Discussion in 'General Education' started by newbie87, Jun 11, 2010.
Jun 11, 2010
You didn't do anything really WRONG from what I could tell. I think with that age group, the most important thing is play. I might lighten up on the "academic" questions and attempt to engage in conversation (as much as possible)... "what do you have? is that a ball? can you roll me the ball? Do you have a car? Look, I have a car too! Which one goes faster? Let's race!" Simple things like that so that they hear language, and can pick up more easily. Let them guide based on what they choose to play with. For one and a half year olds, the main thing is acquisition of language, and the more they are exposed to it, the better off they'll be.
Keep in mind, I'm no professional preschool educator, I did some work in a daycare during University, but most of that time was spent with some of the older ones... but that's what I think the goal is with that age group... I'm sure someone will correct me if I'm wrong.
Under 2's are still learning through their senses. So anything that involves moving, touching, listening, or looking is pretty well received. D is right--you should avoid academics.
But they love to sing, dance, read a story, or explore things. Show them science stuff like rocks, water, leaves, pinecones.
Keep them safe. I suggest a good textbook on child development. Or, look up a development page to review what each age is doing. I like the under 2's as they are pretty happy with whatever you do with them. One of my favorite activities is to look in the teacher cupboard, and put out a variety of "things" to explore. Try putting out muffin tins, small balls, cotton puffs, and spoons, and let them explore. You will all be laughing soon.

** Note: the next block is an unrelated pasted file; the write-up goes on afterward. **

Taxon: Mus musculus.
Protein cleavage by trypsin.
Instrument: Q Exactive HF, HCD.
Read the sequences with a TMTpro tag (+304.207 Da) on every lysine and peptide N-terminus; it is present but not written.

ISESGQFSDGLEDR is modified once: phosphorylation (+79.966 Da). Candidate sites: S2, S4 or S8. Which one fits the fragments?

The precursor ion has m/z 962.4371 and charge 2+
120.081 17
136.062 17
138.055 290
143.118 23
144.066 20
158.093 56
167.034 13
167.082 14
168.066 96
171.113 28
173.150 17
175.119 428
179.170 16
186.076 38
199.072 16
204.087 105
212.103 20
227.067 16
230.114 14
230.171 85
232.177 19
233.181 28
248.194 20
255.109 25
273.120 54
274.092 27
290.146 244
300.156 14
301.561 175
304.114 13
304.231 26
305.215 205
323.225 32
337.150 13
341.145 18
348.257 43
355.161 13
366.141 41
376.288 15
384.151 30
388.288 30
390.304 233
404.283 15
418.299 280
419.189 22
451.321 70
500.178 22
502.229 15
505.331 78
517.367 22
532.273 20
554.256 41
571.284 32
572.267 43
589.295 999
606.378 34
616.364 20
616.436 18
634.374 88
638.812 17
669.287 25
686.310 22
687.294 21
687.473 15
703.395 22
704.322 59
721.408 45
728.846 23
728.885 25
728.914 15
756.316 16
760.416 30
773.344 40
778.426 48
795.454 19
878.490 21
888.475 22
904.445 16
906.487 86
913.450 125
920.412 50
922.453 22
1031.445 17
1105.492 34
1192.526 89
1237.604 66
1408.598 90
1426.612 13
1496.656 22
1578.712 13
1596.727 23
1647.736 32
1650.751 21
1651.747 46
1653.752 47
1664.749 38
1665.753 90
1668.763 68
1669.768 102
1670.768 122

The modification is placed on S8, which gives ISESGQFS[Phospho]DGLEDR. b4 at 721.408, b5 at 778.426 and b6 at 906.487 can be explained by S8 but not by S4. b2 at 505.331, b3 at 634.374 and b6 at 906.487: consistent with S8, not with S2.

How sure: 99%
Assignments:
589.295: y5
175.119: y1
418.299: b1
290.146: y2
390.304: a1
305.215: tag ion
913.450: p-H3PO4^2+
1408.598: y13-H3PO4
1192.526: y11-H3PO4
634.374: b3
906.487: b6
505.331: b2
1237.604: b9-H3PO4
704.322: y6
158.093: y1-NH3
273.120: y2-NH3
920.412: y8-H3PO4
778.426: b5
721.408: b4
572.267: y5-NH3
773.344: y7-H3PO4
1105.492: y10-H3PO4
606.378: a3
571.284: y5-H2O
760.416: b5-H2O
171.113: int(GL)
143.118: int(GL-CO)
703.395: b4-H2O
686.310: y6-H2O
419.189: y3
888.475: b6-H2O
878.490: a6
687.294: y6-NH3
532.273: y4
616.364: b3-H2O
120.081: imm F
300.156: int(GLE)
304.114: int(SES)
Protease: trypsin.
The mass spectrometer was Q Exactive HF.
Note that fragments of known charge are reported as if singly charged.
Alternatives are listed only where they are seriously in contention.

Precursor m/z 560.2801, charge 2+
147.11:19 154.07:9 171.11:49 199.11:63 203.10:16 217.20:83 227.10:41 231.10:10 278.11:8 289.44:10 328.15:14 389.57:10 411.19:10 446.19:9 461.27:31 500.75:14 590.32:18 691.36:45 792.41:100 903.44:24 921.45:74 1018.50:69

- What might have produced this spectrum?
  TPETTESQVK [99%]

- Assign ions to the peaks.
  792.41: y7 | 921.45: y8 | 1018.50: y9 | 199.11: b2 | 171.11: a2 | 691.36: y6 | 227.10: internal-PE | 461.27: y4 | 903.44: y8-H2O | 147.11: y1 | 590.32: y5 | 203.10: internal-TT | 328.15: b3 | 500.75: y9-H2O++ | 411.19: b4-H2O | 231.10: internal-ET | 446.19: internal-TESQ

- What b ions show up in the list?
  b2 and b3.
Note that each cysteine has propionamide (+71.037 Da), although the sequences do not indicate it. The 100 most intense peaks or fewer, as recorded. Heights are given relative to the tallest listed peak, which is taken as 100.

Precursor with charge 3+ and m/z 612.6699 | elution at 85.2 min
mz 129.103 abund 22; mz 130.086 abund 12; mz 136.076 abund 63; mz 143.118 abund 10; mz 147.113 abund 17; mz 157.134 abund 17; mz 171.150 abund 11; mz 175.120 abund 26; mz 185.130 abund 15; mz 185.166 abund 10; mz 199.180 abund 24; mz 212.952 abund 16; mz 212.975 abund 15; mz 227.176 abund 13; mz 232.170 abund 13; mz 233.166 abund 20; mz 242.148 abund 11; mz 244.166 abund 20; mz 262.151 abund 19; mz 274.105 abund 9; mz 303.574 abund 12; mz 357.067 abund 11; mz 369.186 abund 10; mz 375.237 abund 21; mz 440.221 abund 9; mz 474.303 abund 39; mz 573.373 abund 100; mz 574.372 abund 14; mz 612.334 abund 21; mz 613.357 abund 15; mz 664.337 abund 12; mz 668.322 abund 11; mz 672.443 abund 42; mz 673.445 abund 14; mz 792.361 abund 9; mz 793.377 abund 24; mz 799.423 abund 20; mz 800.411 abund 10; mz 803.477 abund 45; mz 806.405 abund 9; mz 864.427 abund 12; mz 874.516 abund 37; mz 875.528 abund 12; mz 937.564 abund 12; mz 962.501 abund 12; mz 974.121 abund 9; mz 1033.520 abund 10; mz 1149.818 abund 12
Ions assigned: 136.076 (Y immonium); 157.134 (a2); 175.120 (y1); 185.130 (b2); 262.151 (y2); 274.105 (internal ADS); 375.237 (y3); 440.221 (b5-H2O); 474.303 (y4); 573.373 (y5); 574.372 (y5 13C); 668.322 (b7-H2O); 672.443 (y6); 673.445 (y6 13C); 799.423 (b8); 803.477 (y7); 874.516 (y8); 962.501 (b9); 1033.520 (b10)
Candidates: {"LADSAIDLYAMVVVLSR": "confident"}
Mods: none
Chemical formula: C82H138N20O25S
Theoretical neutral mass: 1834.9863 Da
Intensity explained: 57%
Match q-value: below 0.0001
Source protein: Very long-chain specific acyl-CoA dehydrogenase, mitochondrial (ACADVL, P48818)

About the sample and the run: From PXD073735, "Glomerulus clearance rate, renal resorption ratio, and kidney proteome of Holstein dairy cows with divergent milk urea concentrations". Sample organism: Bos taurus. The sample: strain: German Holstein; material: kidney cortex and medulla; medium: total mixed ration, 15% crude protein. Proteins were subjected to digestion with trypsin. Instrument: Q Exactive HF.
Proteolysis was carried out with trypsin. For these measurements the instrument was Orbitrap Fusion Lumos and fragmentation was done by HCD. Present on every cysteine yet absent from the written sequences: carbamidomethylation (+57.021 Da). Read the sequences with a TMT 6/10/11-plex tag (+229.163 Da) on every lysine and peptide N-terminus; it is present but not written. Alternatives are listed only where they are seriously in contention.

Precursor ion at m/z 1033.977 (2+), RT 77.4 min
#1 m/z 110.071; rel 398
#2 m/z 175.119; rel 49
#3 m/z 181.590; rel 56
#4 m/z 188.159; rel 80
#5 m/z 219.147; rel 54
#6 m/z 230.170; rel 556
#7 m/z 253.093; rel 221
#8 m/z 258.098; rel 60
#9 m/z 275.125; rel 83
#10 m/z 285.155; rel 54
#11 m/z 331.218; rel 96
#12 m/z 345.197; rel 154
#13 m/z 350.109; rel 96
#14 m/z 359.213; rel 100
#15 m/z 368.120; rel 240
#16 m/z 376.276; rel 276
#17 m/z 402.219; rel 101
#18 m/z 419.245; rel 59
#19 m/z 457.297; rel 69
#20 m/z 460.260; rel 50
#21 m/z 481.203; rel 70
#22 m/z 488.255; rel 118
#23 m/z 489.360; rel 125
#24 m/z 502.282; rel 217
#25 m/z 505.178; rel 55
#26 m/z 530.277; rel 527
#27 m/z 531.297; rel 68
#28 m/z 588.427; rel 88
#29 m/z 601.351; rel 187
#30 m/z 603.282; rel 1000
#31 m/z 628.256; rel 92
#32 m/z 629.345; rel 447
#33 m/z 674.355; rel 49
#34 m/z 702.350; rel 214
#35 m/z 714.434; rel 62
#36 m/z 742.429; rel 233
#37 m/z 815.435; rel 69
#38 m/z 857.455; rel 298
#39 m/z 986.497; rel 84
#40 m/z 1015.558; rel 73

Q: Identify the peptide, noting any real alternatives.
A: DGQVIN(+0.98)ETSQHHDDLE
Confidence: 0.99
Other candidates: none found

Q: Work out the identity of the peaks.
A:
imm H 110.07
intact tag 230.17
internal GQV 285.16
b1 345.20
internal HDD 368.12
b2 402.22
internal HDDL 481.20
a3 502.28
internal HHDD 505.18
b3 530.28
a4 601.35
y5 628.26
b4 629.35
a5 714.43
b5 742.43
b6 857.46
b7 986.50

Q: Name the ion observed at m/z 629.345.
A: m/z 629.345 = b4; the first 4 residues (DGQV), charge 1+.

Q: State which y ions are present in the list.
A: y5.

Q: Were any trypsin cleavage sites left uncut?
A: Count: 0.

Jun 12, 2010
Just engage them and play with them rather than asking them academic questions. I remember when they put me in the sensory room with a bunch of 1-2 year olds and we played with different shaped balls and I sang a tune about how the ball was under the table, on the table, on my head...they really liked that and even imitated my movements with their balls.
Those kids might not have spoken because they did not really know you or perhaps because of their language abilities. All in all I think that if you are put in a position where you are with the younger kids, sing a song, play with them, just engaging them and activily observing rather than just "babysitting" gives you a big plus in any preschool hiring. Observe what they are doing and try to do a spinoff of that rather than introducing completly different. Just have fun
Lots of songs...music works so well with this age.
I worked in a daycare centre and started in the 3-year-old room. After a year they moved me to the infant room and I was terrified. I had NO idea what to do with them, and the children couldn't tell me with words. Once I started to make connections with the children and earn their trust I fell deeply in love with all of them. Children this age need strong relationships with their adult caregivers. Sing, hug, laugh, touch - communicate through their senses. They are a wonderful group to work with, and no one talks back!!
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